Therefore, we can get . From and , we can get that there is a unique solution , at which , and is minimized from the Intermediate Value Theorem ([20]). Therefore, if , is the optimal solution. Otherwise, is increasing on , and is the optimal solution.

#### 3. Solution Procedure

In this section, we develop two algorithms to find the optimal solution under the condition of whether there is budget to pay the purchasing cost at the end of the credit period.

*Case 1. *If there is budget, the interest will never be charged by the supplier.

*Algorithm A. *We have the following steps. *Step **1.* Input all the initial data, and set the optimal cycle length, the optimal present value of the total cost, and the number of cycles to be , , and .*Step **2.* Set . Let and get from . Find the corresponding from . Then, we can get .*Step **3.* If , update , , and , and go to Step . Otherwise, the current , , and are the optimal solutions.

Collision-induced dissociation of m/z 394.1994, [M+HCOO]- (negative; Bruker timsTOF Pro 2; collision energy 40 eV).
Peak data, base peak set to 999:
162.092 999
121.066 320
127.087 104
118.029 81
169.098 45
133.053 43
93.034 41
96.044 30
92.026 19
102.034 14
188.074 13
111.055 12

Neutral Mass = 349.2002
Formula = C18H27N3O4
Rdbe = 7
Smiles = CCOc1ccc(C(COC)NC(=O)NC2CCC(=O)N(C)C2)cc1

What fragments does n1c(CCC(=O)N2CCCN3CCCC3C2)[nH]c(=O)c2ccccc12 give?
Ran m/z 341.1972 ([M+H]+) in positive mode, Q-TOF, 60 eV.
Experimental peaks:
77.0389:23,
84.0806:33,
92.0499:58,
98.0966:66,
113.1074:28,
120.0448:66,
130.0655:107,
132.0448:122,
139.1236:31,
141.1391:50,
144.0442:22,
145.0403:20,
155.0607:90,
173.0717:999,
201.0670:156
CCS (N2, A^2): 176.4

*Case 2. *There is no budget. Therefore, when the revenue earned by the end of credit period is not enough to pay the purchasing cost, the supplier charges interest for the unpaid balance.

*Algorithm B. *We have the following steps.*Step **1.* Input all the initial data, and set the optimal cycle length, the optimal present value of the total cost, the optimal , and the number of cycles to be , , , and .*Step **2.* Set . Let and get Q from . Find the corresponding from Q. If and , is the optimal solution. Otherwise, is the optimal solution. If we get , go to Step 3. Otherwise, go to Step 4.*Step **3.* If , update , , and , and then go to Step 2. Otherwise, the current , , and are the optimal solutions.*Step **4.* If , update , , , and , and then go to Step 2. If , update and go to Step 2. Otherwise, the current , , and are the optimal solutions.

#### 4. Numerical Example